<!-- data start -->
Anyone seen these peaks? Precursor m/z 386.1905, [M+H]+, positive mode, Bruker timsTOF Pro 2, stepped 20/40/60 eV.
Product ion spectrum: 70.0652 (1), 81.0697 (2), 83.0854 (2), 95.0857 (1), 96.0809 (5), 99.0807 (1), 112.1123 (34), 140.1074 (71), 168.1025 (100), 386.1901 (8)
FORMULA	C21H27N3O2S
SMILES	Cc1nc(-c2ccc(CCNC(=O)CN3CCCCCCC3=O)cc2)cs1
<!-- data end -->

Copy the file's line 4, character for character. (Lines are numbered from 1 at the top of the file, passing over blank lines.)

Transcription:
SMILES	Cc1nc(-c2ccc(CCNC(=O)CN3CCCCCCC3=O)cc2)cs1